I put together this simple mapping of corporate leaders as a half-joke last week.
I think there’s something in it for everyone. (I’m an ex-consultant so naturally I think anything that requires more than two dimensions is unnecessarily complicating things. That’s another half-joke. :P)
Joke aside, there is a serious dimension to the post. Much has been written about methods and techniques to deal with a**holes in the workplace. In my readings, however, I have not encountered effective advice to deal with two special cases: 1) the calculating psychopath that is always doing things just short of outright bullying and harassment; and 2) displacement effect, or what happens when the psychopath moves to another organisation and start causing issues there.
The calculating psychopath is particularly difficult to deal with because each of their cases is usually a borderline call for HR and management, and they usually tone down their bad behaviour in the period after an issue is brought to HR. Everyone gets the signal that they are changing their behaviour for the better only to see the psychopath striking again after months of lying dormant, usually on another victim. The problem is compounded when the psychopath is also a good corporate performer, either someone who is competent in his/her job, or someone who is good at managing up, or worse, both.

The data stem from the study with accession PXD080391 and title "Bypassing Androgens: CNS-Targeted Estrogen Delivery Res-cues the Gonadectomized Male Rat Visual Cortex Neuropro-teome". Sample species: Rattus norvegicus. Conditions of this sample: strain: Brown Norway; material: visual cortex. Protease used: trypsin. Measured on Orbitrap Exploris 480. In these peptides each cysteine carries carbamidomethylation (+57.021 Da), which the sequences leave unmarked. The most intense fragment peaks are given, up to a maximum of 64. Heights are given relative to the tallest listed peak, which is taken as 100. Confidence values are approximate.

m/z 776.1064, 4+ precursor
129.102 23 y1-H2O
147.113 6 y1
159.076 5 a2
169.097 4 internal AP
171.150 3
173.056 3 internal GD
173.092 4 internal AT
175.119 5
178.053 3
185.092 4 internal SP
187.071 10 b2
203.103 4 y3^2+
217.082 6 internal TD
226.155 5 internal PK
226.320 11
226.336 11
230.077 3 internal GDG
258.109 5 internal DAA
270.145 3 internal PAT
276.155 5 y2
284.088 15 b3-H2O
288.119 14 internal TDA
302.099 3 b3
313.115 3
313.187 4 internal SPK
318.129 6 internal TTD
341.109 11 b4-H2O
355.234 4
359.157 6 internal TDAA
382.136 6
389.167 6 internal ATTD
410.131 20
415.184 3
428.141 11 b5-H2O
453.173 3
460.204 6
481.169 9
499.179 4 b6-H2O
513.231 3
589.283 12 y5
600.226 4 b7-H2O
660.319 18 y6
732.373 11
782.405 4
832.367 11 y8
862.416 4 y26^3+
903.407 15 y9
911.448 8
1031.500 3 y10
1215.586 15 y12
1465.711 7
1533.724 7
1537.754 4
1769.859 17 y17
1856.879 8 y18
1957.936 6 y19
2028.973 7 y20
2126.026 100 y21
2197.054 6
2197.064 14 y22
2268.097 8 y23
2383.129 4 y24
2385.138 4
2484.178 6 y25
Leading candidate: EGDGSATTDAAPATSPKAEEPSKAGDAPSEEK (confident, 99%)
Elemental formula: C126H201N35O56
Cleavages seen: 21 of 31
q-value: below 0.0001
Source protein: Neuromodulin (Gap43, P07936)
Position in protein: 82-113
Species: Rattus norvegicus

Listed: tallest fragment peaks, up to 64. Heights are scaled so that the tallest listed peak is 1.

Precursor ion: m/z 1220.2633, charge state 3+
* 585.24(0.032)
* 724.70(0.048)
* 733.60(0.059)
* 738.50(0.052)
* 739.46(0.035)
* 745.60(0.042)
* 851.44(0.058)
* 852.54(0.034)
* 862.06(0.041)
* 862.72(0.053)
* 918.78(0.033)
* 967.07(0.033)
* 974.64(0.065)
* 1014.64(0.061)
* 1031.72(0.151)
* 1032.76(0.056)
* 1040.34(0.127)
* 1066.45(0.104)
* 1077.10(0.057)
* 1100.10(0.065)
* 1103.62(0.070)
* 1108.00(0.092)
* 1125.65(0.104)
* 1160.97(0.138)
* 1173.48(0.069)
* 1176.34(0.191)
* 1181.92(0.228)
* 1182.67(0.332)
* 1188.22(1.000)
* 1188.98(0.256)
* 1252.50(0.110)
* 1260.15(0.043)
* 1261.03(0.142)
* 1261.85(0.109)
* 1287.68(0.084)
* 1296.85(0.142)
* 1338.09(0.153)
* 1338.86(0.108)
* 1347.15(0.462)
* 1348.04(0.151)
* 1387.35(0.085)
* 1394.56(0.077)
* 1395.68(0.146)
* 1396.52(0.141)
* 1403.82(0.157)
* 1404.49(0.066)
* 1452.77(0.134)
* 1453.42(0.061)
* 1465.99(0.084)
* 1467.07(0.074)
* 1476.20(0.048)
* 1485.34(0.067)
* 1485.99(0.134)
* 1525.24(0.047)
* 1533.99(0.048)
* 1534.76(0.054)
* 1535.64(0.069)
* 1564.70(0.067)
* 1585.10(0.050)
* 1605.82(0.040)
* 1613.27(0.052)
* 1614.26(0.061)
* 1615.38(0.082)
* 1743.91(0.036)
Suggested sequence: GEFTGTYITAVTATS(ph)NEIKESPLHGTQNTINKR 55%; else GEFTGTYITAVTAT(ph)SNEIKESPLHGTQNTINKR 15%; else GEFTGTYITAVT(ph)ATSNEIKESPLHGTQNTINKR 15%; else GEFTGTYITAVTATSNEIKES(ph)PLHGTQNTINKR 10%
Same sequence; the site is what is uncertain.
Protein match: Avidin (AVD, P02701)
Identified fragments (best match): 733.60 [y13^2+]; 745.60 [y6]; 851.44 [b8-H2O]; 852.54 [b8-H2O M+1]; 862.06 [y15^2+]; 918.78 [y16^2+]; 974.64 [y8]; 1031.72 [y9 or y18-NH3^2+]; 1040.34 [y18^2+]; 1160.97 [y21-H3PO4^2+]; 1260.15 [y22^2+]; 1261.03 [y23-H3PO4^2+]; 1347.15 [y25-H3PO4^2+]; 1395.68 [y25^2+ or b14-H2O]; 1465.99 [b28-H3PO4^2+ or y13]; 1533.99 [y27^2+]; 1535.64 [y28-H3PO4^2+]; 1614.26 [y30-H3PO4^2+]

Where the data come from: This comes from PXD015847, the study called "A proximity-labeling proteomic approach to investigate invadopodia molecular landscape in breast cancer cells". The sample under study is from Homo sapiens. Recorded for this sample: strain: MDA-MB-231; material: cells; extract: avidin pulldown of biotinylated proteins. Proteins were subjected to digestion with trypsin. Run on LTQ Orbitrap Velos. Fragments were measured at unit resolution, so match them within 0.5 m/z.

The only technique I am aware of that works well on calculating psychopaths is the Enough Rope strategy. You know, give the person enough rope and the person will likely hang him/herself. The only way to incriminate a calculating psychopath is to demonstrate a history of bullying and harassment cases, where each may be borderline in nature, but as a body of evidence supports severe HR action like termination. So if you have a calculating psychopath in your organisation, move the person around in different roles and start collecting the evidence. It won’t be pleasant for everyone and it will take time for the body of evidence to reach a critical threshold requiring action, but it works.
This leaves us with the next problem: the displacement effect of psychopaths. Here’s a thought: construct a searchable database of psychopaths by collecting data from the public, perhaps using the Glassdoor model where a person can only search the database after inputing a psychopath known to them. Build in some safeguards using a voting or user-reputation system to vet the true psychopaths from the simply annoying, and provide a way for repenting psychopaths to drop out of the system if no reports are made about them after 18 months. Anyone?